As supply chain management has become more strategic (rather than transactional) in nature the need for a more integrated perspective of how products, and processes should be aligned with strategic decisions to enhance competitive advantage has been amplified. The purpose of this paper is to provide a better understanding of how this alignment should be done.
A conceptual framework was developed that emphasizes the need for alignment between the key aspects of a product and its supply chain processes and highlight, the links between supply chain processes and supply chain strategy.
Products can be produced with one of four distinct supply chain structures: make to stock, assemble to order, built to order and design to order. Each supply chain structure is appropriate for different products based on their demand characteristics. Each supply chain structure orients its production and logistics processes differently based on its strategic priorities.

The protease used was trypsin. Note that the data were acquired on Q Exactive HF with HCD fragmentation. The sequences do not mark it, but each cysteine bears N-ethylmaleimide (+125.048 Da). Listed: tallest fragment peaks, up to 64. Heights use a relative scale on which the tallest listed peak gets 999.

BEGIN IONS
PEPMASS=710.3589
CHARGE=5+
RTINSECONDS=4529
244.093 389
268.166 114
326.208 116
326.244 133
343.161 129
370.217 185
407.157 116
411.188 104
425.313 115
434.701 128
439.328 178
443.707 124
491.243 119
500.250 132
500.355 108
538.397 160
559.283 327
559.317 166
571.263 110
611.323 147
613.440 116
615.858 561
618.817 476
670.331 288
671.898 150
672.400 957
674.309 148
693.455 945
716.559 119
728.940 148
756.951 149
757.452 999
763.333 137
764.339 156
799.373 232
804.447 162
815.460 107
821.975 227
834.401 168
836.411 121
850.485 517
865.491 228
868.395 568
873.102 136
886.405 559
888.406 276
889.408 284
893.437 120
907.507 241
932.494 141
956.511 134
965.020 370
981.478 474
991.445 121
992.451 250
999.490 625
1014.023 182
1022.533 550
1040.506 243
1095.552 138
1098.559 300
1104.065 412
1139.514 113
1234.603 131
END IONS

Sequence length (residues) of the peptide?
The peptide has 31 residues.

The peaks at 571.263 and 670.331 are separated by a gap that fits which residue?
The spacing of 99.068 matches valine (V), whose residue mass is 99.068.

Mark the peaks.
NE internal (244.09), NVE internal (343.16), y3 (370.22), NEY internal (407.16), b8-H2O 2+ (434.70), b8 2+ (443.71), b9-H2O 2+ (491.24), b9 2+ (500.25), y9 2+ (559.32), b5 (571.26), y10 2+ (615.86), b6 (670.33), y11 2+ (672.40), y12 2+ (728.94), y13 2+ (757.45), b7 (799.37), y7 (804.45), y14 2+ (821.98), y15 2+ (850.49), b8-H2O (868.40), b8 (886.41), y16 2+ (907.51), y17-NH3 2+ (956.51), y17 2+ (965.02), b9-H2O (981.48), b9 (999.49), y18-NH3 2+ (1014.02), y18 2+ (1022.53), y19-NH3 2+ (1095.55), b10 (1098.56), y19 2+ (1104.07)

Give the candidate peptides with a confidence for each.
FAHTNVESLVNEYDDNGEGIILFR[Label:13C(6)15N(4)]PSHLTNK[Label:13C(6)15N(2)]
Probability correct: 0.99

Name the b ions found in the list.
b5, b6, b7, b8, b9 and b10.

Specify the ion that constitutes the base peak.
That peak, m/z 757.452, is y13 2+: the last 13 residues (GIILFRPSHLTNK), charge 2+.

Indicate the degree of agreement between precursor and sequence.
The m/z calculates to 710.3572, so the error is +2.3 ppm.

High volume, low demand uncertainty products should be matched with lean supply chains enabled by efficient processes, whereas low volume, high uncertainty products should be matched with agile supply chains enabled by flexible processes. Medium volume and medium demand uncertainty products should use leagile supply chains that use a combination of efficient and flexible processes.
After thoroughly reviewing and synthesizing important findings from existing literature, an integrated framework is derived that highlights how products should be best matched with their production and logistics processes. Also, the framework is compared with two well‐known, process‐oriented supply chain frameworks: the supply chain operations reference (SCOR) and the global supply chain forum (GSCF) models.
Stavrulaki, E. and Davis, M. (2010), "Aligning products with supply chain processes and strategy", International Journal of Logistics Management, The, Vol. 21 No. 1, pp. 127-151. https://doi.org/10.1108/09574091011042214Download as .RIS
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